A histamine H2 receptor model was constructed based on the receptor sites previously proposed by Weinstein et al. [Mol. Pharmacol. 29:28-33 (1986)]. In this model, a glutamate or aspartate residue, simulated by a formate anion, is proposed both as the negative site at which the histamine cation is anchored to the receptor and as a proton-acceptor site. A proto-donor site, simulated by an ammonium cation, is proposed to model either a lysine, arginine, or histidine residue. The simulation of the activation mechanism of the histamine H2 receptor, inside the proposed receptor model, includes structure optimizations of stationary points and transition states with a split valence basis set. The proton movement from the proton donor site to the proton acceptor site, mediated by the imidazole ring of histamine, was found to be sequential in the potential energy surface. Results of the calculations reveal that both proton transfers are feasible from an energetical point of view. However, the proton movement from N(3) to the proton acceptor site has a higher energy of activation and, therefore, will be the rate-limiting step in the starting process that triggers the cascade of events that finally leads to a biological response. This model also provides a basis for explaining the molecular determinants of the pharmacological activity of N(a)-guanylhistamine. The structural properties of the guanidinium group allow N(a)-guanylhistamine to interact with the proposed receptor in two different modes. The proton-relay process, proposed as the trigger of the activation of the histamine H2 receptor, is likely to occur in only one of these binding modes. In the other case, N(a)-guanylhistamine acts as an antagonist because the barrier to proton transfer in this mode is too high. The partial agonism of N(a)-guanylhistamine is related to the ability of the drug to bind with the receptor in two different modes with similar affinity. An energetic analysis of the interaction between a ligand and the receptor model, including the energies of ligand desolvation, shows that histamine can compete with N(a)-guanylhistamine for the binding to the H2 receptor.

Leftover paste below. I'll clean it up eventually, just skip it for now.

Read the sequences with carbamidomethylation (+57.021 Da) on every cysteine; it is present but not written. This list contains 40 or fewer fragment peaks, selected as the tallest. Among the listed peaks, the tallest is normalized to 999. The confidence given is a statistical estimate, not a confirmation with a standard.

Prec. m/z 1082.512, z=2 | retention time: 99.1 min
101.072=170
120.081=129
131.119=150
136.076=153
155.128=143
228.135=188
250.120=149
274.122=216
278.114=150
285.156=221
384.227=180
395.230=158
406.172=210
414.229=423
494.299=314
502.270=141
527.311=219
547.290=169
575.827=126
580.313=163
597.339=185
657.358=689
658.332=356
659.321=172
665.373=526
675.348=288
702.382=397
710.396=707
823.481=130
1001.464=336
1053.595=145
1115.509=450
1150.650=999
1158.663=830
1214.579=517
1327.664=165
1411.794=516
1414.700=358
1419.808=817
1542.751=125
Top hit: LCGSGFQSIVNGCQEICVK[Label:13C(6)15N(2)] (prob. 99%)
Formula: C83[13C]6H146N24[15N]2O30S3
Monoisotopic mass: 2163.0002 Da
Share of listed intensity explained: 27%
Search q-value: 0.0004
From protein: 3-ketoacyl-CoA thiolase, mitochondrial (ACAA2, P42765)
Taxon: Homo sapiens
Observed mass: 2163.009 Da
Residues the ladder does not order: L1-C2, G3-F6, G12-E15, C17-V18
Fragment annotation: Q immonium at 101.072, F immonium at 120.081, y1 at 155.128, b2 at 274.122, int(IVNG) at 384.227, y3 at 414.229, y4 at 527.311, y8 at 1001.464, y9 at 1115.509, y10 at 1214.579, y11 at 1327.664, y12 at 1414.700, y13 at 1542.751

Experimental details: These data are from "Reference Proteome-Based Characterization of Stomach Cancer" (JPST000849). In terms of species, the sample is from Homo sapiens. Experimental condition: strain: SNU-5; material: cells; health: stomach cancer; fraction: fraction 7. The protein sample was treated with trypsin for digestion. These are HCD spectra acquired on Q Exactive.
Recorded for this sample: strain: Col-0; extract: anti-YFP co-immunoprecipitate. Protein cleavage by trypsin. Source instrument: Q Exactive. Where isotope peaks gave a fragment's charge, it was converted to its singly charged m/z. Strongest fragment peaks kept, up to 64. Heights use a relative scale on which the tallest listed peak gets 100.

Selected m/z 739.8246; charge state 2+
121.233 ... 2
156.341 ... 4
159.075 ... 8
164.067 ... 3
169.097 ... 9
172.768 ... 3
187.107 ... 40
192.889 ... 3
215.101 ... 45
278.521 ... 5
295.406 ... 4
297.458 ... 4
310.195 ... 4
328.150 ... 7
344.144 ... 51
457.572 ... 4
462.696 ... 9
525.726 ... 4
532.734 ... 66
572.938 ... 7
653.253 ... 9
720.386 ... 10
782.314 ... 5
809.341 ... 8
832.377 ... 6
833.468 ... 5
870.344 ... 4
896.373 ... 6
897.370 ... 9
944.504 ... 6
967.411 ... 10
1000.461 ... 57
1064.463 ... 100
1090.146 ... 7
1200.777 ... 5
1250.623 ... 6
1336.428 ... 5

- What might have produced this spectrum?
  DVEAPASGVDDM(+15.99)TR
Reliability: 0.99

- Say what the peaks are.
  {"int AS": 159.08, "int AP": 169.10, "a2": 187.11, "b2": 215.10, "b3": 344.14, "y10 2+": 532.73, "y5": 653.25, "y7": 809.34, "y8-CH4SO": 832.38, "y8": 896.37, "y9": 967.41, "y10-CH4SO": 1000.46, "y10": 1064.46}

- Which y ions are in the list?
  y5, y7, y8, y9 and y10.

|Publication status||Published - 1 Dec 1991|